Given the labels put on environmentalists— “tree huggers, vegans, hippies” Carrot Wang, a student at The Ohio State University, aimed to engage and provide more accessibility into the sustainability movement for people from all backgrounds.
She became involved with Time for Change at OSU, a collaboration between administrators and student organizations to develop a week of events and programming focused on promoting environmental awareness within the campus community.
“Like many of us, I was hopeless about the scale and scope of the issues,” said Wang. “But after involving local advocacy, I have come to realize the power of acting on a problem that's right in front of us that's impacting our daily life because we can drive change from the ground up.”
Those changes can include growing more community gardens, preventing the instillation of power plants and celebrating diverse cultures within local communities, she added.
Wang is among many college students who participate in advocacy efforts.
In the past, college campuses were often the birthplace of social movements, according to Dr. Noah Drezner, a professor of higher education at the Teachers College, Columbia University.
“I am really interested in higher education as a public good,” he said. “And I believe that social movements, philanthropy, volunteerism and other social behaviors can stem from and support that public good that higher education at its core is supposed to be.”
Youth, in particular, have been at the forefront of the sustainability movement. Despite the knowledge of climate change existing for centuries, it hasn’t been “popularized” until this generation, said Christina Torres, a doctoral student at Teachers College.
“They have taken it into their own hands to educate their peers and do what they can,” she added.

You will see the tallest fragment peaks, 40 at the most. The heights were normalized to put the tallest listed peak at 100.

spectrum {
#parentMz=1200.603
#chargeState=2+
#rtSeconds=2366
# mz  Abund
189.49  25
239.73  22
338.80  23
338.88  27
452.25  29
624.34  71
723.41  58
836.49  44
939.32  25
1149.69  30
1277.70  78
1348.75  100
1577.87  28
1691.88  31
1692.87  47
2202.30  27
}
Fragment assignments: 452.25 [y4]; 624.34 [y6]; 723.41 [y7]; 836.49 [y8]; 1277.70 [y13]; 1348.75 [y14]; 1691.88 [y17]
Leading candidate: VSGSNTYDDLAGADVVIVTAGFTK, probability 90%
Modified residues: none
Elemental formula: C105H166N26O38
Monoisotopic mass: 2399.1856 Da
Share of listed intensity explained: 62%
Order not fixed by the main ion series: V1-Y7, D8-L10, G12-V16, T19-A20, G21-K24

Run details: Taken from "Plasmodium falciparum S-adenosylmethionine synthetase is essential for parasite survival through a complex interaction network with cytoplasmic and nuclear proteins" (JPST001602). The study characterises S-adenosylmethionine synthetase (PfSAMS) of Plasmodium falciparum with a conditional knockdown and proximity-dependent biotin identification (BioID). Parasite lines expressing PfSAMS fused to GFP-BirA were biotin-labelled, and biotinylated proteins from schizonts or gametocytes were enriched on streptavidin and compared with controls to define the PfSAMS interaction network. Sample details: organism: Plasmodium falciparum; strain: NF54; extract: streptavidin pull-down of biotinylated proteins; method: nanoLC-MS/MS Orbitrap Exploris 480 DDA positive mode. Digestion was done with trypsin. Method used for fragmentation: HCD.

Not everyone has been included in the conversation.
People of color—especially indigenous communities—have long worked to address sustainability issues. Yet, their efforts are often not recognized nor do many identify with the larger sustainability movement, said Dr. Stephen John Quaye, an associate professor in OSU’s Department of Educational Studies.
“Sometimes movements are not seen for people with minoritized identities,” he added. “They don't want to be labeled in that way or are attached to it because of the ways they are being excluded.”
The modern environmental movement emerged in the 1960s—a time in which science, technology, engineering and technology fields were and continue to be predominately white.
“I suspect that is one of the reasons that we see this kind of path dependency,” said Dr. Oren Pizmony-Levy, an associate professor of international and comparative education at Teachers College. “The sustainability movement focused more on topics that are considered to be concerning or alarming to the White majority.”
The third session of the Association for the Study of Higher Education (ASHE) 2021 Presidential Webinar: “Space, Place, and Relationship in Higher Education” highlighted this issue and advocated for an equity-minded approach to sustainability education.
“We and our work in sustainability education need to understand that we need to empower people and how important representation is in this movement so people can actually see themselves within this movement,” said Torres. “If we are designing sustainable solutions without everyone involved, that is inherently unsustainable.”
At the post-secondary level, sustainability work must take place across all departments—not just among science educators. Additionally, higher education institutions can partner with non-governmental and governmental agencies to promote sustainability education, according to Pizmony-Levy.
“We have to bring more voices to the table because this will allow concerns to surface,” he said. “It will also allow us to be more creative when we think about solutions. When we have a diverse group of people working together, we are much more creative.”
Wang emphasized that climate change is classified as a human rights issue. “Destructive facilities” like pipelines, factories and highways are built in the most vulnerable communities. There is also continued racial segregation and underfunding in majority-serving Black and Brown schools.
“The seeds of these problems were planted by privilege, most of them by White men to serve others who look like them,” she said. “As we as a whole are teetering on the brink of utterly preventable catastrophe, I believe that those who have enjoyed the fruits of exploitation should take more responsibility and be held more accountable.”